1) What was your inspiration for writing Riddle Lost?
Inspiration is a funny thing. In some ways, I’ve always wanted to write this play, as it is a mix of several things I’ve always been fascinated by: Norse Mythology, American history, Native Americans, and Death. Specifically, around 6 or 7 years ago, I came across the story of the great Modoc chief Kintpuash, called Captain Jack by settlers and most history books, and the war he fought in the early 1870’s. His is a story Shakespearean in scope- it involves courage, family, and betrayal. It’s really a story of how one man sticks to his ethics when everyone else, on all sides, doesn’t. It’s tragic and epic and the moment I read about it, I knew I wanted to write a play about it. The question was, how? For years, I put it on the back burner of my mind, letting it percolate along with all those other stories waiting to be penned. Then I came across another person from the story, a man named Jefferson Riddle, who was half Modoc and half white, and lived through the Modoc war when he was about ten. At the time, he had a Modoc name, Charka. But after the war (spoiler alert, the Americans won) his parents changed his name to Jeff Riddle. That fascinated me- this guy is a true Riddle, and a mix of both sides of the story. Not only that, but he grew up and wrote a book about the war. He had to have some mixed emotions, growing up when his world was a giant battle field, and everyone he knew, his ancestry, was killing each other off. And he died right when America was getting into World War II. And the more I read about Captain Jack, Riddle, and the Modoc War, the more enthralled I became.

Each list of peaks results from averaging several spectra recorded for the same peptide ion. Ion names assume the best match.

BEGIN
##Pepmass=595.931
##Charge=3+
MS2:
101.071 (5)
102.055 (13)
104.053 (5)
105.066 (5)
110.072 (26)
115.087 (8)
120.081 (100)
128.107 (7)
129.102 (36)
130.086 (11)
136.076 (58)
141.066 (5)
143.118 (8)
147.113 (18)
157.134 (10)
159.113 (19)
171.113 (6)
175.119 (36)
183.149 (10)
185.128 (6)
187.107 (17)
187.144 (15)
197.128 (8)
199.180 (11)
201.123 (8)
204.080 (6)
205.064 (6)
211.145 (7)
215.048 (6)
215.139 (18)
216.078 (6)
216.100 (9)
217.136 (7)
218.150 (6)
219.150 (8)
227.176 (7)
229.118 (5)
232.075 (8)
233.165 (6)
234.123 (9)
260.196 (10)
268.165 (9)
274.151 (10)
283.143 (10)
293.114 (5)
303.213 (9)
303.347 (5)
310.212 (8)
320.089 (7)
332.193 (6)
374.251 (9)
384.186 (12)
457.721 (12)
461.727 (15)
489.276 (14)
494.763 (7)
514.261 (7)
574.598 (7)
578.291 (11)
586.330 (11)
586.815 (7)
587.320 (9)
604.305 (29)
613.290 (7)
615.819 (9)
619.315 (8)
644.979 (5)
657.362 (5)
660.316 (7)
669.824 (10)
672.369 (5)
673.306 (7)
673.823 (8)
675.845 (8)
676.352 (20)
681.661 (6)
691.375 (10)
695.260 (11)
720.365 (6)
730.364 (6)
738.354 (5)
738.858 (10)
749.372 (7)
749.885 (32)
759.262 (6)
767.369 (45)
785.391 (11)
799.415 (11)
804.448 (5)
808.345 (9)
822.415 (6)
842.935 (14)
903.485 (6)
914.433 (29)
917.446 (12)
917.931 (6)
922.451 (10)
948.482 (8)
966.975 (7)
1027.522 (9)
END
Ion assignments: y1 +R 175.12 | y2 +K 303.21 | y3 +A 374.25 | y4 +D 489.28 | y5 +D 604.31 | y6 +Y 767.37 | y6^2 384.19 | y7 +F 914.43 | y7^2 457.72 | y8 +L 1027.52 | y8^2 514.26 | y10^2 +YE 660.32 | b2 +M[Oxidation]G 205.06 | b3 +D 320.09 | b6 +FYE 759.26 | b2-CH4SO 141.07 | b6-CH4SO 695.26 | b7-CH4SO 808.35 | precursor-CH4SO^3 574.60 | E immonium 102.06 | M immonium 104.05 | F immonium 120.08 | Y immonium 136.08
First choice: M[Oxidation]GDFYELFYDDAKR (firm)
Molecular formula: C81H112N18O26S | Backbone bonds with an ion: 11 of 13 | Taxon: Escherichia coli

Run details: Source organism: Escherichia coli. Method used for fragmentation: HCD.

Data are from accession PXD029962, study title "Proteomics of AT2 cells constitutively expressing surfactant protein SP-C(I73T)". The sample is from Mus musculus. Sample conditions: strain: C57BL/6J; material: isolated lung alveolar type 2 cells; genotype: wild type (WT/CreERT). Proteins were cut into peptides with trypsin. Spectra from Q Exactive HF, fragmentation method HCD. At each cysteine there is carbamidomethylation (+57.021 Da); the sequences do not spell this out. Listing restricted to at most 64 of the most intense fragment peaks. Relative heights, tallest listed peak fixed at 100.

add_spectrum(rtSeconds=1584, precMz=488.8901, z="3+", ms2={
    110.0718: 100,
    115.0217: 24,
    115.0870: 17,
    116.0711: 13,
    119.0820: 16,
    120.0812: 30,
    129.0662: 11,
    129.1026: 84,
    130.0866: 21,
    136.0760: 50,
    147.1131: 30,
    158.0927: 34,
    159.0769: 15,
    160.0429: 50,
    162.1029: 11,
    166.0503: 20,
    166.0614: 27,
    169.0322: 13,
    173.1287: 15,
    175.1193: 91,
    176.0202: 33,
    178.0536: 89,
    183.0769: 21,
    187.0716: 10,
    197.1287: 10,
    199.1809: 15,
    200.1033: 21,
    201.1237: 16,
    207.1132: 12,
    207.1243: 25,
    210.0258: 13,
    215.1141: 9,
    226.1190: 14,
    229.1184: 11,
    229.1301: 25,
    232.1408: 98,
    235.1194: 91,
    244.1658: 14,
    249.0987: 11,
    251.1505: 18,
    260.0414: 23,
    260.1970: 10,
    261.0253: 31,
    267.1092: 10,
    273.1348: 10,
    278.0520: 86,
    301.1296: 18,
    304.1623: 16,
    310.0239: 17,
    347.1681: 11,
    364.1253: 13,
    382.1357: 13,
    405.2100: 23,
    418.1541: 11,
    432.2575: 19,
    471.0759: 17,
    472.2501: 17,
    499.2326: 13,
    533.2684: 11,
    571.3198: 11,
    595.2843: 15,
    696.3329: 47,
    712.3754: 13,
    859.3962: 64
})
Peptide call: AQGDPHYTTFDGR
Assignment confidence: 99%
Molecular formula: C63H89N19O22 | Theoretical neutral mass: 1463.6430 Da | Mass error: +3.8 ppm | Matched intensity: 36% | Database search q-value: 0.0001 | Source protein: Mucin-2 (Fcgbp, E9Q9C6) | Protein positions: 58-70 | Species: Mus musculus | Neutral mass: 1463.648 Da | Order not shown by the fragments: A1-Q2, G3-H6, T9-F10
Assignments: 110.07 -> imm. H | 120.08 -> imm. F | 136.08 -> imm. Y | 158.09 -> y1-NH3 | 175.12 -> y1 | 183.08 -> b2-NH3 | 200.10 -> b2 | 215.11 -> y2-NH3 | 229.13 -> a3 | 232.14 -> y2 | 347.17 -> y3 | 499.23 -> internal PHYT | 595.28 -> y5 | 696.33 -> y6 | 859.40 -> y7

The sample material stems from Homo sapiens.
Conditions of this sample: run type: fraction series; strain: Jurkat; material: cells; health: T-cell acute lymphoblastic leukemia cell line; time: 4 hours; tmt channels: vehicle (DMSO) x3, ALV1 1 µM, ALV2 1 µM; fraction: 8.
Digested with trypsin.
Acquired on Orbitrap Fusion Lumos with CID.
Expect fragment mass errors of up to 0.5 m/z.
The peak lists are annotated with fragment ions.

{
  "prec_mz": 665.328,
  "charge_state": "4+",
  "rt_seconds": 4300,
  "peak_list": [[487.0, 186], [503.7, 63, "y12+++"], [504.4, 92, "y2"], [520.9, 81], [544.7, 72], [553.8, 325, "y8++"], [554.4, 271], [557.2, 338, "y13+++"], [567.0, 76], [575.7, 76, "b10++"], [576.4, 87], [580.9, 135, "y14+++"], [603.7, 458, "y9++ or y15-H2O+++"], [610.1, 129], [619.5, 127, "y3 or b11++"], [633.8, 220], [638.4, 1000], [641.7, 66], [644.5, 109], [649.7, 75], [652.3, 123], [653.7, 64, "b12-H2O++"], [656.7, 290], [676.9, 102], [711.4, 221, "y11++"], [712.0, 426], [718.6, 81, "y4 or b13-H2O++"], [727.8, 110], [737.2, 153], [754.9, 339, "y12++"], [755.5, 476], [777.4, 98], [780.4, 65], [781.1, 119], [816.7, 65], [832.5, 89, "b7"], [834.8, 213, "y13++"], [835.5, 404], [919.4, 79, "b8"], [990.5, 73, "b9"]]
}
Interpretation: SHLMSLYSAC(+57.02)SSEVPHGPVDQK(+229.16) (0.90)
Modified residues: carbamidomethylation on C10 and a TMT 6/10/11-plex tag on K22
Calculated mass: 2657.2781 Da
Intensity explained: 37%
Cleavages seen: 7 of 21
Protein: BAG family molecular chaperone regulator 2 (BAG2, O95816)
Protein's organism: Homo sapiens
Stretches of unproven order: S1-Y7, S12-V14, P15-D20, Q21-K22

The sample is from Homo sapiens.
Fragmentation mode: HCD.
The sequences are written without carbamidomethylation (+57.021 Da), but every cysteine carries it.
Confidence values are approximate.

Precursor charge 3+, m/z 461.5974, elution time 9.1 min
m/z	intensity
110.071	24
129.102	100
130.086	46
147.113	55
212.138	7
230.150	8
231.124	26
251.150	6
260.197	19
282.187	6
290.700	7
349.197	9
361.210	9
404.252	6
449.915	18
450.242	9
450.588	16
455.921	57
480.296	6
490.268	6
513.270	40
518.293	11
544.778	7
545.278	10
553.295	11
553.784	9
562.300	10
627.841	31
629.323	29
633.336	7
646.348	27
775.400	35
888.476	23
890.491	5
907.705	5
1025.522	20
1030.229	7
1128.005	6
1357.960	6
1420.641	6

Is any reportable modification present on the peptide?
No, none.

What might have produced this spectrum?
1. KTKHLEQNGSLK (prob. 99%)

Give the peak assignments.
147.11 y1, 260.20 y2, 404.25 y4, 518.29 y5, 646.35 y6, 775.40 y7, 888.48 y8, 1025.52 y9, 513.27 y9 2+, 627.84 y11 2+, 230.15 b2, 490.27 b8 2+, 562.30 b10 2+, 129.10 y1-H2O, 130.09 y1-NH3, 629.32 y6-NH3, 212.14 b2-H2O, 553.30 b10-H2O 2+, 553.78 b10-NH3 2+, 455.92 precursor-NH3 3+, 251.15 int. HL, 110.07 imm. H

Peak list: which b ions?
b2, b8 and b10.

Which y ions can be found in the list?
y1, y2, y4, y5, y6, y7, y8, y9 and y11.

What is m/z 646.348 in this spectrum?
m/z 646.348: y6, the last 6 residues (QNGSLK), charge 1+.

2) The play is a blend of Mythology and American History, which seems like new territory for you. What led you to this style?
About 2 years ago, I wrote a short play called Hela and Troy, which involved the Norse Goddess of Death going speed dating. It was really fun, did well, and is now published by Playscripts, Inc. I’ve always put a little bit of magic realism in my plays- ghosts, gods, magic senses of smell, etc. But that was the first time I put Death herself onstage- and I really liked it. And I had this image in my head of Jeff Riddle talking to Death about his life- and the play began. Very early on, the Native American trickster god Raven showed up in the story, which to me made sense, as Riddle is the product of two cultures, European and Native American, so of course there are gods from both worlds in his afterlife. So, in some ways it’s new territory, but in others, it’s what I’ve always written about- namely, messed up people trying to fix themselves and not doing so well, with lots of comedy, pop culture, and magic thrown in the mix.
3) When do you like to write? Early morning or late at night? And what do you always have to have with you when you are working?
I like to write in the morning a lot- I mean right when I wake up, while the coffee is still brewing and before I walk my dog. But once a project has started in earnest, I pretty much am writing at all times- late at night, middle of the day- it’s kind of obnoxious, really. And I usually like to have music playing- although once I get going, I don’t really hear it.
The reading of RIDDLE LOST takes place on Saturday November 19th at 5pm at ART/NY, 520 Eighth Avenue, 3rd floor. For reservations, please email firstname.lastname@example.org